Directed by: Nacho Cerdà
Written by: Nacho Cerdà
Stars: Pep Tosar, Jordi Tarrida, Ángel Tarris, Xevi Collellmir.

Year: 1994
Genrer: Drama, Horror, Short
Run time: 30 minutes
My rating: 5 out of 5

Aftermath is the second part of spanish director Nacho Cerdas death-trilogy and this one is possibly one of the most talked about extreme-films ever made. In the 90s, this was also a film I looked forward to watch for a very long time, but it wasn't until the american distributor Unearthed Films released it on dvd when I decided to purchase it and behold it for the very first time.

This shortfilm tells us about an obducent (Pep Tosar) who work diligently at a morgue with what he does best: Autopsy humans. He has no special connection with the rest of the building and stay happy by himself - Let us call him a loner. No one really knows what's hidden in this man's fantasies. But when it comes to closing time, he stays alone over the night to perform his odd actions....

I must say that Aftermath reached up to my expectations - but in a completely wrong way. This was a film that made me realize that some extreme films not only focus on the violence and gore as a starting point, but also that there is a certain passion in terms of aesthetics and cinematic art. I became fascinated by Nacho's camera technology and filtration, and not forget to mention the use of Mozart's music that has a tendency to shoot Cupid's love arrows at the bottom of my heart in the context of the film's content of necrophilia. It's rarely that extreme films are beautiful to look at, but Aftermath managed to catch me really hard.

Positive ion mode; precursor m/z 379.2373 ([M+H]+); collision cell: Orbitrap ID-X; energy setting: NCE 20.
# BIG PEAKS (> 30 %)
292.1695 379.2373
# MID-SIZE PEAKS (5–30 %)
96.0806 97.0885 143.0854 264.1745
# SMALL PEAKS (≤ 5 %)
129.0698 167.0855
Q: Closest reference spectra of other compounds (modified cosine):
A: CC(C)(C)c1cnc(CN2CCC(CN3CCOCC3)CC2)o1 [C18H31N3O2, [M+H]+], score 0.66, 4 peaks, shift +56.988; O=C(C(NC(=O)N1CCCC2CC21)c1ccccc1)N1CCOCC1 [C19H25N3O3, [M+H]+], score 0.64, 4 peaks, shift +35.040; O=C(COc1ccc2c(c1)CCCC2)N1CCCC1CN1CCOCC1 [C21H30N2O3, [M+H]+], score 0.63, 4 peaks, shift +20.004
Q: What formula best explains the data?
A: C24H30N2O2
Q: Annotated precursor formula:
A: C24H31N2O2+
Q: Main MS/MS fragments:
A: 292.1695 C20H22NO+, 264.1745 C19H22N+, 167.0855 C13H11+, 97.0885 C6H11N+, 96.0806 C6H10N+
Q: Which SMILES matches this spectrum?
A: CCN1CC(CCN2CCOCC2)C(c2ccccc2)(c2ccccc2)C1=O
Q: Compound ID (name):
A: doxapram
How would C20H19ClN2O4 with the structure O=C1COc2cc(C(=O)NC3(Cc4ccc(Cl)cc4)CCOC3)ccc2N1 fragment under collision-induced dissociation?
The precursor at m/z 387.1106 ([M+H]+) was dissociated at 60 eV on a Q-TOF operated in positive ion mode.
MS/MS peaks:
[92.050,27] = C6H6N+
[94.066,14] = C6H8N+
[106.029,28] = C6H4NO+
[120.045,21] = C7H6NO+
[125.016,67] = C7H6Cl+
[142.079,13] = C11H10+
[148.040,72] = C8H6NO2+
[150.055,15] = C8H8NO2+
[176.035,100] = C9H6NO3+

It's brutal and loaded with sharp and wellplaced symbolism, but it's not about telling a story, it's not about a revealing character, it's just the depiction of a moment in time and space. This moment can't adequately be described in words, or painting, nor even in music. Nacho's philosophical thoughts of death is obscured for many viewers by the graphic nature of the film and of a taboo subject, but the clinical detachment of the first half of the film helps us get perspective on it, especially when it's contrasted with the intense and stylized parties from the other half.

I had a tendency to overlook the film's real theme; necrophilia. There were so many other aspects to focus on and that's probably what I like most about this film. The short playing time just floated away and I forced myself to watch it several times and speculate about the film's entirety. I still don't know what Nacho have to say with the storyline, but one thing is certain: it's one of the world's most beautiful short films ever made.

Aftermath doesn't feel excessive or mannered, because it's a depiction of a moment in life. I think it's fascinating and interesting, and even if necrophilia can be considered to be distasteful, I don't think this film is designed for you to become visually disgusted. I really recommend it to all openminded people who can take it for what it really is; True cinematic art!


Produced by: Nacho Cerdà, Joseph Maar
Cinematography by: Christopher Baffa
Editing by: Raul Almanzan
Special Effects by: ?
Music by: Wolfgang Amadeus Mozart
Country: Spain
Language: None
Color: Color

Distributor: Unearthed Films